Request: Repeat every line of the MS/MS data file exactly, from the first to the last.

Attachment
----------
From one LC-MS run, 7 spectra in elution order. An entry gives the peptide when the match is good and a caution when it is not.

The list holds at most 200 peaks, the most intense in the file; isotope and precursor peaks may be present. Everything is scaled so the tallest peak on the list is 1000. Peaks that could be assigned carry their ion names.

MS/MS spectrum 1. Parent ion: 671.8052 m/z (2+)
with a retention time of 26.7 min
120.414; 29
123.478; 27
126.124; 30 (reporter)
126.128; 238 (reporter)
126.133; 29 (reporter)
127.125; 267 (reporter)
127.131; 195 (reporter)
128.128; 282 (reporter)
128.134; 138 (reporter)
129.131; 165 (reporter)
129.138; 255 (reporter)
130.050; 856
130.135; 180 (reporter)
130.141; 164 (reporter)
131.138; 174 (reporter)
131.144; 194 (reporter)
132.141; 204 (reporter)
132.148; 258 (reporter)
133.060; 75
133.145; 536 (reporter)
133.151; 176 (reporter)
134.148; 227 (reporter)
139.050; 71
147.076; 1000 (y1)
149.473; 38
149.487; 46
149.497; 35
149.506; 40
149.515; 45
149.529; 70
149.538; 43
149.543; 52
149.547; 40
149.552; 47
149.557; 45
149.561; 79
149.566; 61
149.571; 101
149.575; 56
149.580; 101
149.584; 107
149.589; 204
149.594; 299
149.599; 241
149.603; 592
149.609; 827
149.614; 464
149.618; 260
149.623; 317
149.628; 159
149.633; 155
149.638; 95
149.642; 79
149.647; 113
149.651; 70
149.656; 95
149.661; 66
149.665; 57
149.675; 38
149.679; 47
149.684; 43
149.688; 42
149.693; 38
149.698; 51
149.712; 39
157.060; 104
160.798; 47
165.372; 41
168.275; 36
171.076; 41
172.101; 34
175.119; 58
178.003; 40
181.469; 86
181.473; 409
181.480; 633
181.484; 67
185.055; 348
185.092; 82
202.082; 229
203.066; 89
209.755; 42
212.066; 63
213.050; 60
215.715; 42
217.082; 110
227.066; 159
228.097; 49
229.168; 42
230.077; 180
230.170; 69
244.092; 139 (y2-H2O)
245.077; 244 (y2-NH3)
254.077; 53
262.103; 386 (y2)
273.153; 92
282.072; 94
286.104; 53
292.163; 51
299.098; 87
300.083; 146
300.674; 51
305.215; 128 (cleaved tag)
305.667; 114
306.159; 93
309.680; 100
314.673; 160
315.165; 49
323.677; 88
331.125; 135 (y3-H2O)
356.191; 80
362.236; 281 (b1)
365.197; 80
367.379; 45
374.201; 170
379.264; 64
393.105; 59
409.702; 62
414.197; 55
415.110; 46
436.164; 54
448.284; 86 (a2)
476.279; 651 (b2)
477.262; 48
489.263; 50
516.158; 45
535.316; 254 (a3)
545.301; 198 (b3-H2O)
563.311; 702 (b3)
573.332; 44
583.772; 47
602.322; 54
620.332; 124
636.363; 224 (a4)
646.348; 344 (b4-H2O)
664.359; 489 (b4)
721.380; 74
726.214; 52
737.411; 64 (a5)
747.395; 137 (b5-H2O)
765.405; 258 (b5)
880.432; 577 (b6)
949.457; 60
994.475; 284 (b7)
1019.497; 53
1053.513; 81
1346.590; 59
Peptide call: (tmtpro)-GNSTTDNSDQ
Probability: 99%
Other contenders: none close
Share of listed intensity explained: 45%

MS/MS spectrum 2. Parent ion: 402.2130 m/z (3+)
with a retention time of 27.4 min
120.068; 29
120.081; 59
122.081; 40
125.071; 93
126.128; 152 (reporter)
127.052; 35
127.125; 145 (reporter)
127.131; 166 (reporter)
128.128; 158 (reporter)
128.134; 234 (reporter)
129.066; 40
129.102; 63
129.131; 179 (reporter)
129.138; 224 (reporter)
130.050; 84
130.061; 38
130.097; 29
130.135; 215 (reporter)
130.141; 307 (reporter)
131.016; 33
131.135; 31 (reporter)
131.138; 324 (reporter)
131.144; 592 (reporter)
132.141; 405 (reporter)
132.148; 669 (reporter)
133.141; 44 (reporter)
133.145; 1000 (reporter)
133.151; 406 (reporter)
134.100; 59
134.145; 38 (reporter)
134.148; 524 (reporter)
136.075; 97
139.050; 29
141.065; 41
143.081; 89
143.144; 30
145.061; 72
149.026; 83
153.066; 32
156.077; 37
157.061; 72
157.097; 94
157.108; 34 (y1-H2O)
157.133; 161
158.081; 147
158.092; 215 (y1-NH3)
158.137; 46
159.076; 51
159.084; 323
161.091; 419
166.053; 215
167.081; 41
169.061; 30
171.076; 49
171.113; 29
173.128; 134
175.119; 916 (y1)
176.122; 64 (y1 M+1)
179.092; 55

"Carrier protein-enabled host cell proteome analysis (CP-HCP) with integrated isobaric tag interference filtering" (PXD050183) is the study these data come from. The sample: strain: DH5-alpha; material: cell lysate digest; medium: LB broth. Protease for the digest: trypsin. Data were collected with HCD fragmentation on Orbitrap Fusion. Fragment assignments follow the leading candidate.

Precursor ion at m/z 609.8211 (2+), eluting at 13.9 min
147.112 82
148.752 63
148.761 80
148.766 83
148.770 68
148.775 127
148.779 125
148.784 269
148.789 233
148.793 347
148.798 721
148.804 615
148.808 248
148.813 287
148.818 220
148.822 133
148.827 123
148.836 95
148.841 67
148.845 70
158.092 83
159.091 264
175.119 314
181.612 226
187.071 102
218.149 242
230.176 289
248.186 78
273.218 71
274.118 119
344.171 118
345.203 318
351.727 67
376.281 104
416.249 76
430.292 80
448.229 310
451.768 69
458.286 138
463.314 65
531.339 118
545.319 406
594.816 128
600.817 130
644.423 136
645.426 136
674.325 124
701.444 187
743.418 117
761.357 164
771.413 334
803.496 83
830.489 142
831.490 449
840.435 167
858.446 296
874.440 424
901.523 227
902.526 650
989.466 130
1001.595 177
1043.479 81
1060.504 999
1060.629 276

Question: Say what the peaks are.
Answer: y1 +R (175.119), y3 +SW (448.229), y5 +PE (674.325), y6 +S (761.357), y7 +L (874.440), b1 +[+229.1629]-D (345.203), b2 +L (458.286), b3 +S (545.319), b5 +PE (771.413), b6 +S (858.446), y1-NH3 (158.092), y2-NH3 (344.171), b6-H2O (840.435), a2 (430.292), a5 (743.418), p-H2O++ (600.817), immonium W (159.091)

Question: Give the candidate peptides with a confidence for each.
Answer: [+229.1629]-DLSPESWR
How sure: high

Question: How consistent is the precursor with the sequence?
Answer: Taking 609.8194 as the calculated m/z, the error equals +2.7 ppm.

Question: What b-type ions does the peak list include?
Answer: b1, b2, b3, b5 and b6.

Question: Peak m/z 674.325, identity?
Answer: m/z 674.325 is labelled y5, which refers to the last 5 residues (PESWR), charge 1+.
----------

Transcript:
From one LC-MS run, 7 spectra in elution order. An entry gives the peptide when the match is good and a caution when it is not.

The list holds at most 200 peaks, the most intense in the file; isotope and precursor peaks may be present. Everything is scaled so the tallest peak on the list is 1000. Peaks that could be assigned carry their ion names.

MS/MS spectrum 1. Parent ion: 671.8052 m/z (2+)
with a retention time of 26.7 min
120.414; 29
123.478; 27
126.124; 30 (reporter)
126.128; 238 (reporter)
126.133; 29 (reporter)
127.125; 267 (reporter)
127.131; 195 (reporter)
128.128; 282 (reporter)
128.134; 138 (reporter)
129.131; 165 (reporter)
129.138; 255 (reporter)
130.050; 856
130.135; 180 (reporter)
130.141; 164 (reporter)
131.138; 174 (reporter)
131.144; 194 (reporter)
132.141; 204 (reporter)
132.148; 258 (reporter)
133.060; 75
133.145; 536 (reporter)
133.151; 176 (reporter)
134.148; 227 (reporter)
139.050; 71
147.076; 1000 (y1)
149.473; 38
149.487; 46
149.497; 35
149.506; 40
149.515; 45
149.529; 70
149.538; 43
149.543; 52
149.547; 40
149.552; 47
149.557; 45
149.561; 79
149.566; 61
149.571; 101
149.575; 56
149.580; 101
149.584; 107
149.589; 204
149.594; 299
149.599; 241
149.603; 592
149.609; 827
149.614; 464
149.618; 260
149.623; 317
149.628; 159
149.633; 155
149.638; 95
149.642; 79
149.647; 113
149.651; 70
149.656; 95
149.661; 66
149.665; 57
149.675; 38
149.679; 47
149.684; 43
149.688; 42
149.693; 38
149.698; 51
149.712; 39
157.060; 104
160.798; 47
165.372; 41
168.275; 36
171.076; 41
172.101; 34
175.119; 58
178.003; 40
181.469; 86
181.473; 409
181.480; 633
181.484; 67
185.055; 348
185.092; 82
202.082; 229
203.066; 89
209.755; 42
212.066; 63
213.050; 60
215.715; 42
217.082; 110
227.066; 159
228.097; 49
229.168; 42
230.077; 180
230.170; 69
244.092; 139 (y2-H2O)
245.077; 244 (y2-NH3)
254.077; 53
262.103; 386 (y2)
273.153; 92
282.072; 94
286.104; 53
292.163; 51
299.098; 87
300.083; 146
300.674; 51
305.215; 128 (cleaved tag)
305.667; 114
306.159; 93
309.680; 100
314.673; 160
315.165; 49
323.677; 88
331.125; 135 (y3-H2O)
356.191; 80
362.236; 281 (b1)
365.197; 80
367.379; 45
374.201; 170
379.264; 64
393.105; 59
409.702; 62
414.197; 55
415.110; 46
436.164; 54
448.284; 86 (a2)
476.279; 651 (b2)
477.262; 48
489.263; 50
516.158; 45
535.316; 254 (a3)
545.301; 198 (b3-H2O)
563.311; 702 (b3)
573.332; 44
583.772; 47
602.322; 54
620.332; 124
636.363; 224 (a4)
646.348; 344 (b4-H2O)
664.359; 489 (b4)
721.380; 74
726.214; 52
737.411; 64 (a5)
747.395; 137 (b5-H2O)
765.405; 258 (b5)
880.432; 577 (b6)
949.457; 60
994.475; 284 (b7)
1019.497; 53
1053.513; 81
1346.590; 59
Peptide call: (tmtpro)-GNSTTDNSDQ
Probability: 99%
Other contenders: none close
Share of listed intensity explained: 45%

MS/MS spectrum 2. Parent ion: 402.2130 m/z (3+)
with a retention time of 27.4 min
120.068; 29
120.081; 59
122.081; 40
125.071; 93
126.128; 152 (reporter)
127.052; 35
127.125; 145 (reporter)
127.131; 166 (reporter)
128.128; 158 (reporter)
128.134; 234 (reporter)
129.066; 40
129.102; 63
129.131; 179 (reporter)
129.138; 224 (reporter)
130.050; 84
130.061; 38
130.097; 29
130.135; 215 (reporter)
130.141; 307 (reporter)
131.016; 33
131.135; 31 (reporter)
131.138; 324 (reporter)
131.144; 592 (reporter)
132.141; 405 (reporter)
132.148; 669 (reporter)
133.141; 44 (reporter)
133.145; 1000 (reporter)
133.151; 406 (reporter)
134.100; 59
134.145; 38 (reporter)
134.148; 524 (reporter)
136.075; 97
139.050; 29
141.065; 41
143.081; 89
143.144; 30
145.061; 72
149.026; 83
153.066; 32
156.077; 37
157.061; 72
157.097; 94
157.108; 34 (y1-H2O)
157.133; 161
158.081; 147
158.092; 215 (y1-NH3)
158.137; 46
159.076; 51
159.084; 323
161.091; 419
166.053; 215
167.081; 41
169.061; 30
171.076; 49
171.113; 29
173.128; 134
175.119; 916 (y1)
176.122; 64 (y1 M+1)
179.092; 55

"Carrier protein-enabled host cell proteome analysis (CP-HCP) with integrated isobaric tag interference filtering" (PXD050183) is the study these data come from. The sample: strain: DH5-alpha; material: cell lysate digest; medium: LB broth. Protease for the digest: trypsin. Data were collected with HCD fragmentation on Orbitrap Fusion. Fragment assignments follow the leading candidate.

Precursor ion at m/z 609.8211 (2+), eluting at 13.9 min
147.112 82
148.752 63
148.761 80
148.766 83
148.770 68
148.775 127
148.779 125
148.784 269
148.789 233
148.793 347
148.798 721
148.804 615
148.808 248
148.813 287
148.818 220
148.822 133
148.827 123
148.836 95
148.841 67
148.845 70
158.092 83
159.091 264
175.119 314
181.612 226
187.071 102
218.149 242
230.176 289
248.186 78
273.218 71
274.118 119
344.171 118
345.203 318
351.727 67
376.281 104
416.249 76
430.292 80
448.229 310
451.768 69
458.286 138
463.314 65
531.339 118
545.319 406
594.816 128
600.817 130
644.423 136
645.426 136
674.325 124
701.444 187
743.418 117
761.357 164
771.413 334
803.496 83
830.489 142
831.490 449
840.435 167
858.446 296
874.440 424
901.523 227
902.526 650
989.466 130
1001.595 177
1043.479 81
1060.504 999
1060.629 276

Question: Say what the peaks are.
Answer: y1 +R (175.119), y3 +SW (448.229), y5 +PE (674.325), y6 +S (761.357), y7 +L (874.440), b1 +[+229.1629]-D (345.203), b2 +L (458.286), b3 +S (545.319), b5 +PE (771.413), b6 +S (858.446), y1-NH3 (158.092), y2-NH3 (344.171), b6-H2O (840.435), a2 (430.292), a5 (743.418), p-H2O++ (600.817), immonium W (159.091)

Question: Give the candidate peptides with a confidence for each.
Answer: [+229.1629]-DLSPESWR
How sure: high

Question: How consistent is the precursor with the sequence?
Answer: Taking 609.8194 as the calculated m/z, the error equals +2.7 ppm.

Question: What b-type ions does the peak list include?
Answer: b1, b2, b3, b5 and b6.

Question: Peak m/z 674.325, identity?
Answer: m/z 674.325 is labelled y5, which refers to the last 5 residues (PESWR), charge 1+.